Bones and All is the new feature film from Call Me By Your Name director, Luca Guadagnino. It follows lovers and reluctant cannibals Maren and Lee on a road trip through America.
Bones and All is a romance movie, not a horror movie, but when it decides to do horror it’s genuinely sickening.
Flies buzz nauseatingly around mutilated bodies, strange viscera sticks to mouths, older cannibals are unhinged and prone to random bouts of abuse.
There’s an unexpected and cruel realism to its violence: It’s revolting researched. Much of it is deeply animalistic. Characters get down impulsively on all fours and tear off chunks with their mouths.
It’s a truly admirable de-eroticising of cannibalism, with none of the prestige, flirtation and gourmet that’s defined modern cannibal media. It’s much more indebted to The Hills Have Eyes than Hannibal.
The horror is so well realised that I can’t help but wish there was more of it.
Mark Rylance turns in a terrifyingly unpredictable performance, twisting between child-like innocence, stunted affection, and bizarre threat. These characters are tragic as much as they are hideous.
Because it spotlights trauma, Bones is still able to feel like a cohesive whole, emotional scars bind the horror, drama and romance and the best scenes are usually some combination of all three.
Russell and Chalamet understand this layered tone well and turn in rich performances with a deeply believable trauma bond.
I would wager this is Chalamet’s best to date, and Taylor Russell, who came out of nowhere gives a wonderfully complex and controlled performance.
A new generation of talent is really starting to consolidate itself, and it’s proving to be not only meticulously studied but encouragingly risky.
Twenty years ago, an A-listers wouldn’t be caught dead near a film like this. Interestingly this new wave (Taylor-Joy, Ortega, Goth, Russell, Chalamet, Edgar-Jones) all came up in horror, or at least dipped into it.
Of course, there’s also a slant towards the romance genre in these careers too, which makes Bones and All feel strangely on the bleeding edge of cinema’s current interests.
While I like and respect Guadagnino’s previous film, Call Me By Your Name, I personally resonate more with traumatised teens scraping through southern gothic states than I do with an afluent age-gap romance in a gated villa.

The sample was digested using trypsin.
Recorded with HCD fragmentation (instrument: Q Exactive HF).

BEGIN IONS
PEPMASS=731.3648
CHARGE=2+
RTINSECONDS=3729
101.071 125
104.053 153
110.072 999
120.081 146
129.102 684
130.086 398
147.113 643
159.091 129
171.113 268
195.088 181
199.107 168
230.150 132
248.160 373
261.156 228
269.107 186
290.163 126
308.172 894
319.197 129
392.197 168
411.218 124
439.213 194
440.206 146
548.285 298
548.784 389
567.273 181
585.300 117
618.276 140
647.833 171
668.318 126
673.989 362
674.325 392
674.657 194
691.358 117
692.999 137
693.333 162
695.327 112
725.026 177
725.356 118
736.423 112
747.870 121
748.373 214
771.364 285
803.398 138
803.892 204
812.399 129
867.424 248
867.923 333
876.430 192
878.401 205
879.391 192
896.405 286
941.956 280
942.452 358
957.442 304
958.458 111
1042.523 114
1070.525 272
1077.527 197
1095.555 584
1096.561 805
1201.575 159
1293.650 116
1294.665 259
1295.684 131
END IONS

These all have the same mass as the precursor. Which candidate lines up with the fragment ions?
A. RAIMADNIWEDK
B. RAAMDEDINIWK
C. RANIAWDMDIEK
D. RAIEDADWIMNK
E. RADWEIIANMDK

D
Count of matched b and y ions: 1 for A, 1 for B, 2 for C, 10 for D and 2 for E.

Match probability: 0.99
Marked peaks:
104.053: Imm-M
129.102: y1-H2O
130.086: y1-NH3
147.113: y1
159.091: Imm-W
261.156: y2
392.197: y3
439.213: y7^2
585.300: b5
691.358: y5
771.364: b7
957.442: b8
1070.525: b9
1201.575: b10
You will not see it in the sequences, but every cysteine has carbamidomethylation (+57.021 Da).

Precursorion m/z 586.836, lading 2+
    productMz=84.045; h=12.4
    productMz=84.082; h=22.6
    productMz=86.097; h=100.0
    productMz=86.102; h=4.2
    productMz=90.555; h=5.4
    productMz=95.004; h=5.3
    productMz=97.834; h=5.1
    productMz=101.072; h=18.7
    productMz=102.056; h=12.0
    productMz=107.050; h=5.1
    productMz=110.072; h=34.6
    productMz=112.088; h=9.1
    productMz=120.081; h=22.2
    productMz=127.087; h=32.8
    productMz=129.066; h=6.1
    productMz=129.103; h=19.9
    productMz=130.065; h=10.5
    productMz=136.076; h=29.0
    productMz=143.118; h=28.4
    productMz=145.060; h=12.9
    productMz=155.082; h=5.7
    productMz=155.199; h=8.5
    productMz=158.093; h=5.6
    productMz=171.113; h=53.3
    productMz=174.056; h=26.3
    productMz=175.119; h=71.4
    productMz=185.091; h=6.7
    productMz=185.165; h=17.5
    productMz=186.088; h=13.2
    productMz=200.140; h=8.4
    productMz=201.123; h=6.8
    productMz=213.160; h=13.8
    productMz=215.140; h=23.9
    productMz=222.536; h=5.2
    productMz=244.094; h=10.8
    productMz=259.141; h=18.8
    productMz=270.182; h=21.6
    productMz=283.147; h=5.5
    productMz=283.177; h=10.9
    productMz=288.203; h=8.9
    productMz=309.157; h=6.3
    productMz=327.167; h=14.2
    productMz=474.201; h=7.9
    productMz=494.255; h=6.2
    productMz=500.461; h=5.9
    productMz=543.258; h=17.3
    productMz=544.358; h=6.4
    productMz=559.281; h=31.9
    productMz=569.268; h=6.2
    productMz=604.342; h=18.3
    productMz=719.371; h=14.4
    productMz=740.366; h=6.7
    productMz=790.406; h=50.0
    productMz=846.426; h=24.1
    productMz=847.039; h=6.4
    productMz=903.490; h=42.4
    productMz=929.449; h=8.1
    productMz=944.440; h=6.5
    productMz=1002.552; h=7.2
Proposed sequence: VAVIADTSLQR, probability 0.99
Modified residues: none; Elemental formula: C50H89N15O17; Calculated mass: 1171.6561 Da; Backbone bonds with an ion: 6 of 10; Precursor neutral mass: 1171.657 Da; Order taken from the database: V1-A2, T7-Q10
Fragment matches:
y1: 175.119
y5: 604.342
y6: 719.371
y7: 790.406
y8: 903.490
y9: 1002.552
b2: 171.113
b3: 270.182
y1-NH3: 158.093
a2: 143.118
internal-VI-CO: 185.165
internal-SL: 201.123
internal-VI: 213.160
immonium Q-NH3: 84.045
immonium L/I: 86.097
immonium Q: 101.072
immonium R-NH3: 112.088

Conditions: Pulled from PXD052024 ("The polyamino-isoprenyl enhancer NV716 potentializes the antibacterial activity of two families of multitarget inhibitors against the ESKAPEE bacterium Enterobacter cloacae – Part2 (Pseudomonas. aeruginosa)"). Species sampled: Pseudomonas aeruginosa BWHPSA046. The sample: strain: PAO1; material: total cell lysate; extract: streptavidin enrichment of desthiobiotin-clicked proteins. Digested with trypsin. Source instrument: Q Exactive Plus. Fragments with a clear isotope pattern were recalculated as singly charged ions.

Bones has much in common with Call Me, but it all feels rather more refined and calculated.
Stylistically it sits leagues ahead of Call Me, which has a blunt documentarian style, content to lean on its lush setting to provide aesthetic interest.
Bones has equally gorgeous vistas but musters the ambition to frame them in a creative way.
It plays with light far more than Call Me, with lots of golden hour shooting, lens flares and sensual sun beams.
However, like Call Me, the period setting is almost invisible, and the narratively feels curiously timeless. Even a prominent Cyndi Lauper t-shirt feels more like a hipster throwback than a historical artifact.
In a world where the ’80s have become the easiest marketing tool in the book, I deeply admire both works in their refusal to collapse to nostalgia.
Bones also features an age gap romance, albeit a more palatable one. “You’re 18? I thought younger” are the first sentiments expressed by Timmy. However, these characters are at least roughly the same age.
In Call Me I find Armie’s interest in Timothee to be bluntly predatory, while the maturity difference in Bones is far more narrow, and the dynamics of support more mutual.
In Bones our leads fight hard to help each other with genuine baggage, violent impulses, otherness, and abject poverty.
What do the leads in Call Me struggle with? Being queer in the safest place to be queer in the entire period. Not that Call Me needed high stakes per se, but the leads in Bones are far more empathetic for sincerely struggling.
I’m not sure there’s a metaphor that tracks directly onto the pain of being an eater.
It feels intentionally open but becomes vague as a result. It could represent queerness, trauma, violent impulses, actual cannibalism, or even some combination of the four.
These ideas are taken to their logical extreme, although sometimes in a way that’s indirect and lacking finality.
Here lies the real thing that drags Bones down: its failure to resolve multiple strains of conflict.
(Minor spoilers to follow) Timmy’s character is clearly bisexual and openly cheats on our protagonist. This doesn’t lead to any conflict or even a conversation. It seems like a massive problem that lies completely unaddressed.
Stuhlberg shows tremendous range as an unstable eater and his groupee is fascinating. The pair develop an obvious grudge when our leads flee, but it’s never paid off.
Or maybe it is, but it happens in a montage that may be a dream sequence. Bones plays loosely with its diegesis, too loosely, in a way that allows it to clumsily shrug off significant plot threads.
While I think Bones has enough relevance and style to be great, it’s just a little uneven. It presents trauma with genuine vision, pushes to extremes, but never quite completes the picture.
The core is strong, but it could have hit on something truly special if it cut fewer corners.
Nevertheless, this remains a bold and harrowing marriage of Guadagnino’s greatest loves: horror and romance.